A New London Exhibition Surfaces Previously Unseen Fantastical Portraits by Vogue Favorite, Photographer Tim Walker

The gallery show coincides with his solo exhibition at the Victoria & Albert Museum in London.

Tim Walker, Tilda Swinton in exaggerated collar, 2011. © Tim Walker Studio, Courtesy Michael Hoppen Gallery.
Tim Walker, Tilda Swinton in exaggerated collar, 2011. © Tim Walker Studio, Courtesy Michael Hoppen Gallery.

“Curiouser and curiouser!” exclaimed Alice when wandering through the fantastical realm of Wonderland. The same words come to mind when looking through the photographs of editorial dream-maker Tim Walker, whose vivid, surreal whimsy-fairytale-fright tableaux have graced the pages of Vogue month by month for nearly a decade.

Tim Walker, Richard Quinn, floral chair and living mannequin, 2016. © Tim Walker Studio, Courtesy Michael Hoppen Gallery

Tim Walker, Richard Quinn, floral chair and living mannequin (2016). © Tim Walker Studio, Courtesy Michael Hoppen Gallery

Right now, London is indulging something of a love affair with Walker’s work. The Victoria & Albert Museum is currently presenting “Wonderful Things,” a dreamlike exhibition that immerses visitors in the the theatrical sets, sumptuous clothing, and fascinating splendor of his editorial images (on view through March 8).

Meanwhile, a short walk away, Michael Hoppen Gallery has also turned its eye to his work, with a focus on his lesser-known portraiture. Over the course of his career, the photographer has turned his lens on the likes of Tilda Swinton, Margaret Atwood, Emma Watson, and many others. 

Tim Walker, Margaret Atwood (2019). © Tim Walker Studio, Courtesy Michael Hoppen Gallery.

Tim Walker, Margaret Atwood (2019). © Tim Walker Studio, Courtesy Michael Hoppen Gallery.

The spirit of collaboration is very much apparent in these works, which feel much more intimate than some of his more lavish fashion compositions. “Portraiture is about exploring someone’s identity and that’s a very tender, vulnerable thing,” the artist has said. “The portrait is a handshake, the embrace, the agreement where we meet halfway along a collaborative path.”

Tim Walker, Jordan Robson & Emma Watson (2016). © Tim Walker Studio, Courtesy Michael Hoppen Gallery.

Tim Walker, Jordan Robson & Emma Watson (2016). © Tim Walker Studio, Courtesy Michael Hoppen Gallery.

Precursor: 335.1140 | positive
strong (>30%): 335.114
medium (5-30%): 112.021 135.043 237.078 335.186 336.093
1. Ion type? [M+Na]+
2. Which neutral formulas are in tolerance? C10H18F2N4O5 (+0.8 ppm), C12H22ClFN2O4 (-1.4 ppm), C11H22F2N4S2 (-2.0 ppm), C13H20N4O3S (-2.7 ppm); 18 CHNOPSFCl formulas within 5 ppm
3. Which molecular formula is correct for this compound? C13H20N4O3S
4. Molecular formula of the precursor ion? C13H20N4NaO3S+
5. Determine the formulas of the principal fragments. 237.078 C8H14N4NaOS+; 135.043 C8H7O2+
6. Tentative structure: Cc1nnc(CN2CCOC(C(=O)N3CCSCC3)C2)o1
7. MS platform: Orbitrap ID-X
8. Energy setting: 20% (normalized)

The show includes a number of previously unpublished images. “Tim had been making portraits for some years, so he delved into his archive and we found an amazing plethora of work that in many cases had not been published nor seen,” gallery owner Michael Hoppen said. “The simplicity of some of these ‘white backdrop’ pictures were a revelation to us, as they were clean pictures with little or no sets and props around them—but still retained Tim’s very personal stamp.” 

Tim Walker, Claire Foy (2017). © Tim Walker Studio, Courtesy Michael Hoppen Gallery.

Tim Walker, Claire Foy (2017). © Tim Walker Studio, Courtesy Michael Hoppen Gallery.

Here, visitors can delight in seeing Margaret Atwood cast as a good witch-like scribe and take in an almost sculptural depiction of Tilda Swinton, Walker’s ineffable muse. “Tilda brings something otherworldly and uniquely her own, to which Tim responds, ending up with pictures that are always more than the sum of the parts,” Hoppen observed.

For Walker, subjects play an important role in determining the final image. His “muses are capable of inhabiting the worlds he creates for shoots with total truth and conviction,” Hoppen said. “They understand that world completely and how to behave within it, to the point where Tim hardly has to direct them. They share a visual language and communication that results in images that are completely authentic, however extraordinary the environment.” 

“Wonderful People” is on view at Michael Hoppen Gallery, London, through January 25, 2020.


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